In 1928 Johst joined Alfred Rosenberg's "Kampfbund für deutsche Kultur" designed to combat Jewish influence in German culture. In 1932 he joined the Nazi party, explaining his agreement with Hitler's ideology in the essay "Standpunkt und Fortschritt" in 1933; when the Nazis achieved power in 1933, Johst wrote the play Schlageter, an expression of Nazi ideology, performed on Hitler's 44th birthday, 20 April 1933, to celebrate his victory. It was a heroic biography of the proto-Nazi martyr Albert Leo Schlageter; the famous line "When I hear the word culture, I reach for my gun" associated with Nazi leaders, derives from this play. The actual line in the play is, however different: "Wenn ich Kultur höre... entsichere ich meine Browning!" "When I hear'Culture'... I release the safety catch on my Browning!". It is spoken by another character in conversation with the young Schlageter. In the scene Schlageter and his wartime comrade Friedrich Thiemann are studying for a college examination, but start debating whether it is worthwhile doing so when the nation is not free.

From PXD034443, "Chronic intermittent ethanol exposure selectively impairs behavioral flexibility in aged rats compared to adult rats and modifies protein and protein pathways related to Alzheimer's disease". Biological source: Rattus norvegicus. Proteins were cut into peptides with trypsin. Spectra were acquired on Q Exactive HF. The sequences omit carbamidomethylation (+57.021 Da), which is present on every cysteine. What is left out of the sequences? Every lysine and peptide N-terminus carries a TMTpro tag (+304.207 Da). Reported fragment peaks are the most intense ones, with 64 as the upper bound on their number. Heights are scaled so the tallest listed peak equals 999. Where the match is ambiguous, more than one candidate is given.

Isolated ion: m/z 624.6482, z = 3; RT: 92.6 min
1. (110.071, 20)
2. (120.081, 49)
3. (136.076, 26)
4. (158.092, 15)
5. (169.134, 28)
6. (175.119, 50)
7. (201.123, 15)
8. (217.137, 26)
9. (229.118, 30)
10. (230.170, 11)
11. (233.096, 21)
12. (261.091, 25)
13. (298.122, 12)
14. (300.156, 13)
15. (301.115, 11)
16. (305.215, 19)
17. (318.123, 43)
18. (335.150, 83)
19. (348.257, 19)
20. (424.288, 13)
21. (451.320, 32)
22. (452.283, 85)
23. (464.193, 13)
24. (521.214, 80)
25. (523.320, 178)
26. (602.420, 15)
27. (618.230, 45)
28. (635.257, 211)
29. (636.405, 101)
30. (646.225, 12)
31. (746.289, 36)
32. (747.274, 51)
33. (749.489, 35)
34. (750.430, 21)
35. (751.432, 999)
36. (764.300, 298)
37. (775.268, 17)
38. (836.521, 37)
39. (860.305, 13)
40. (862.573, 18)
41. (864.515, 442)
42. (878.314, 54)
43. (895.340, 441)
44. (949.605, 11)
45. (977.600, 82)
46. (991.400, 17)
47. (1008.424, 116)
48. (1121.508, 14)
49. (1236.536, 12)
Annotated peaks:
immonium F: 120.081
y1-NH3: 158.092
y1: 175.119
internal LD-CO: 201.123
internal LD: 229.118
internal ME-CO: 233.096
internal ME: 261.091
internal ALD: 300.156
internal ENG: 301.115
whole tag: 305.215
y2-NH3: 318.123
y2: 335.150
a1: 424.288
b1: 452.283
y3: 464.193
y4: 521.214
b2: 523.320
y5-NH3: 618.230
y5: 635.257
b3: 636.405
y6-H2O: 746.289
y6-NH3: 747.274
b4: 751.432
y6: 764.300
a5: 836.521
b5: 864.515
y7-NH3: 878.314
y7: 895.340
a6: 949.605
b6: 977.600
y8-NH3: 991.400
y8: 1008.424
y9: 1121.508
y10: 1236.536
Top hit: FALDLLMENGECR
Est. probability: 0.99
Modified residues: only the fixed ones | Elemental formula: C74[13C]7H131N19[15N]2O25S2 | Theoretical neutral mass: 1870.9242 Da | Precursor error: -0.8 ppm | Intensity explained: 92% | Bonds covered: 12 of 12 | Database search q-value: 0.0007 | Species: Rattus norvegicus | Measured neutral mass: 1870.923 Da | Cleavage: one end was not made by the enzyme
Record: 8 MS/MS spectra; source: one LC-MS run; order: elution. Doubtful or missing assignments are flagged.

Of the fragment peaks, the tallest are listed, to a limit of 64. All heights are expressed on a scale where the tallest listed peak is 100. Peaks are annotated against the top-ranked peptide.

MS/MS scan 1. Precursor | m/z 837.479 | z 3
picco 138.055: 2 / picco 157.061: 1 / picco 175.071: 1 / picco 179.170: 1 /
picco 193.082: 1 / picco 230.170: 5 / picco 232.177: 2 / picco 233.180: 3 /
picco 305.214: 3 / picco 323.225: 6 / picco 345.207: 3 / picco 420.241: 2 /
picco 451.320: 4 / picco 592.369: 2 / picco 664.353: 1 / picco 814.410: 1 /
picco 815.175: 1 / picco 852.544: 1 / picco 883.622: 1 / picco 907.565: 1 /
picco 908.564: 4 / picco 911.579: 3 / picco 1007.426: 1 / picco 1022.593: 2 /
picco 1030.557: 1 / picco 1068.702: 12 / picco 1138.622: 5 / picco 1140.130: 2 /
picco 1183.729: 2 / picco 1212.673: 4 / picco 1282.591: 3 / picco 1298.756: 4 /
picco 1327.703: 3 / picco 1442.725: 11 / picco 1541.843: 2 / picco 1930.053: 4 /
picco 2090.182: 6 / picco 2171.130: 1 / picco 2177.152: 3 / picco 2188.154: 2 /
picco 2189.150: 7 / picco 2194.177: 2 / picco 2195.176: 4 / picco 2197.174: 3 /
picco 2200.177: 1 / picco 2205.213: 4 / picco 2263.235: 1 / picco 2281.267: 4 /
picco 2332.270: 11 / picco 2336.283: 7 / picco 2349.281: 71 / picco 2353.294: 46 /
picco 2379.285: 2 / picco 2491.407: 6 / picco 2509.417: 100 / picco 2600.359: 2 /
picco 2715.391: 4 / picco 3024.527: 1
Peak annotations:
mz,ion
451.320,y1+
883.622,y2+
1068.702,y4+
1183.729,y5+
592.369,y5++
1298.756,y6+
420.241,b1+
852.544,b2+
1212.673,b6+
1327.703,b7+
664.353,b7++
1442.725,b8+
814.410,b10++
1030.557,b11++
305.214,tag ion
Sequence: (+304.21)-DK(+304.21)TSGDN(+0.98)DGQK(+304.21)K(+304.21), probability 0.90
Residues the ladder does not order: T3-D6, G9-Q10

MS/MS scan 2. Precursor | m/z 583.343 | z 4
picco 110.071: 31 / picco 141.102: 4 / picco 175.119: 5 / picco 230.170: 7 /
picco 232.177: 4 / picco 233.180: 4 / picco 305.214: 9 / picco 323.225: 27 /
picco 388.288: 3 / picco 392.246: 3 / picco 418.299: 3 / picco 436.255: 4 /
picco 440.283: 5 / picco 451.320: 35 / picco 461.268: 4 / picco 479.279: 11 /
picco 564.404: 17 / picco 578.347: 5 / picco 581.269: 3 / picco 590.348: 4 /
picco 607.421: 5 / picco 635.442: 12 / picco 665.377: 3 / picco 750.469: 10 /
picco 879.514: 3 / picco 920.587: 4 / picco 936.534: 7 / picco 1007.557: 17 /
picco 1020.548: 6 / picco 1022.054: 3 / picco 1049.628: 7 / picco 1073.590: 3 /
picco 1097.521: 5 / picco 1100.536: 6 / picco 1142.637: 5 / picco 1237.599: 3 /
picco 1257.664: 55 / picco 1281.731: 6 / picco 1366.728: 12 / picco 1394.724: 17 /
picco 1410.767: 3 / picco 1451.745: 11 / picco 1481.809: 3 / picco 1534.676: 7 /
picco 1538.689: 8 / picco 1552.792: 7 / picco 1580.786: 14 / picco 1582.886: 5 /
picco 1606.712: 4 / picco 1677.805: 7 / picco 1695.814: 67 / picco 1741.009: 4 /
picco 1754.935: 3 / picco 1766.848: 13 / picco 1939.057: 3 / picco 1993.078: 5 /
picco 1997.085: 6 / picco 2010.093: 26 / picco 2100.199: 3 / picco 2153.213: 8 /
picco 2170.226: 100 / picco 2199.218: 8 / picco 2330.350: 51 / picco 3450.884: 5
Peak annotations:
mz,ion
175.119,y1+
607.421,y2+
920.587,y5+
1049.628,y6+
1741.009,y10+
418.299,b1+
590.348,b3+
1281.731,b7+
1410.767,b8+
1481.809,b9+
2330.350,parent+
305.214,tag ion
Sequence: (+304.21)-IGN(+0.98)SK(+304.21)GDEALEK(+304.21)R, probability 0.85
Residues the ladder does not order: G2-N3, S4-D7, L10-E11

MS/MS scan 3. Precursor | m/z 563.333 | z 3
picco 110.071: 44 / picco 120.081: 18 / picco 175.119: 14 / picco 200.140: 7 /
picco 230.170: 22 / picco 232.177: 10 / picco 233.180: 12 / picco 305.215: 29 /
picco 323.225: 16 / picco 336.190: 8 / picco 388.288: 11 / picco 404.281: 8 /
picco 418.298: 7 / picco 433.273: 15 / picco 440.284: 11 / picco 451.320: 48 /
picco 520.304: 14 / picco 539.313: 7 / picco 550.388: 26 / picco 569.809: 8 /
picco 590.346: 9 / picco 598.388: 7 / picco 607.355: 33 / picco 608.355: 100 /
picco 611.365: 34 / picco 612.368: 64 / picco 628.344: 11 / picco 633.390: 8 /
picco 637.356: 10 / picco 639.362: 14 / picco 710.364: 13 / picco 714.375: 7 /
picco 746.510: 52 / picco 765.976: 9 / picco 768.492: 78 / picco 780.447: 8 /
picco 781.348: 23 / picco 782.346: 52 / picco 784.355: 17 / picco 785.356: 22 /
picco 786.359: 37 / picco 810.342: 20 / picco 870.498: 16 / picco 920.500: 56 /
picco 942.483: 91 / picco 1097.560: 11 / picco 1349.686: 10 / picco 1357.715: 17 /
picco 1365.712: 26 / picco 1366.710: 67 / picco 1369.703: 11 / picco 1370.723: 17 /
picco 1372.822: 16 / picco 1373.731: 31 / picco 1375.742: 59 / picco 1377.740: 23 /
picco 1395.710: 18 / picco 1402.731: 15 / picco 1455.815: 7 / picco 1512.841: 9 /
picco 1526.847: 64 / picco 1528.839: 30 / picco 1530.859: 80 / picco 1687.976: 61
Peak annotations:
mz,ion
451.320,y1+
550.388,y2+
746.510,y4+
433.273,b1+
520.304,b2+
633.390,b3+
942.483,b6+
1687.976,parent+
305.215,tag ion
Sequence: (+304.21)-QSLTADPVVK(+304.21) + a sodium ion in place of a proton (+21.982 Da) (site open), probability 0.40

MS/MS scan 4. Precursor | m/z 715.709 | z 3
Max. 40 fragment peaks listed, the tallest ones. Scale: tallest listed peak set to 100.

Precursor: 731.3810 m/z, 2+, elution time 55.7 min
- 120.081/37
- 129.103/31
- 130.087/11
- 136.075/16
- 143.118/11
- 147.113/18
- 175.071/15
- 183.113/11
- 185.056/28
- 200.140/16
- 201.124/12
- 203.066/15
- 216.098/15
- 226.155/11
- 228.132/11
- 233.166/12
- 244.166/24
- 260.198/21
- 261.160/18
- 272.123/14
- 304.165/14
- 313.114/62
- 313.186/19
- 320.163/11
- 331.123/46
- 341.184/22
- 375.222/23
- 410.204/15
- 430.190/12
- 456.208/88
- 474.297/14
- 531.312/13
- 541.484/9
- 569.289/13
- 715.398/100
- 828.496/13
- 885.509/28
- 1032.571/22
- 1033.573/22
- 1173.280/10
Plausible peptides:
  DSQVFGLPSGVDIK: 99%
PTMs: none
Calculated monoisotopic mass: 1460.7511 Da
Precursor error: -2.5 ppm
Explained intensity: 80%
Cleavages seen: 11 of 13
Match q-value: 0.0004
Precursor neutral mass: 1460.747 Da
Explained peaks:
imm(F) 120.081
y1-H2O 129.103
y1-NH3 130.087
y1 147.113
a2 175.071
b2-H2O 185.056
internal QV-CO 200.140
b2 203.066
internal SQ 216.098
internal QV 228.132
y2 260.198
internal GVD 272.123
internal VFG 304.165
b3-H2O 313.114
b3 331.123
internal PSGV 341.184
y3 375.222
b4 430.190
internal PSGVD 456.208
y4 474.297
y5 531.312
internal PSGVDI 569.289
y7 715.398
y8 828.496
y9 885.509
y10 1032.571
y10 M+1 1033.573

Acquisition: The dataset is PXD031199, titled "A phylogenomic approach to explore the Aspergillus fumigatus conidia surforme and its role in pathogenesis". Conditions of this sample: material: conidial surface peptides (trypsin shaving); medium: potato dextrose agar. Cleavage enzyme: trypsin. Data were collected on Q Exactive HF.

Thiemann argues. SCHLAGETER: Good old Fritz! No paradise will entice you out of your barbed wire entanglement! THIEMANN: That's for damned sure! Barbed wire is barbed wire! I know what I'm up against.... No rose without a thorn!... And the last thing I'll stand for is ideas to get the better of me! I know that rubbish from'18... fraternity, equality... freedom... beauty and dignity! You got, and you're right in the middle of a parley and they say: Hands up! You're disarmed... you republican voting swine!—No, let'em keep their good distance with their whole ideological kettle of fish... I shoot with live ammunition! When I hear the word culture... I release the safety on my Browning!" SCHLAGETER: What a thing to say! THIEMANN: It hits the mark! You can be sure of that. SCHLAGETER: You've got a hair trigger; the line is misattributed, sometimes to Hermann Göring and sometimes to Heinrich Himmler. In December 2007, historian David Starkey misattributed it to Joseph Goebbels in comments criticizing Queen Elizabeth II for being "poorly educated and philistine".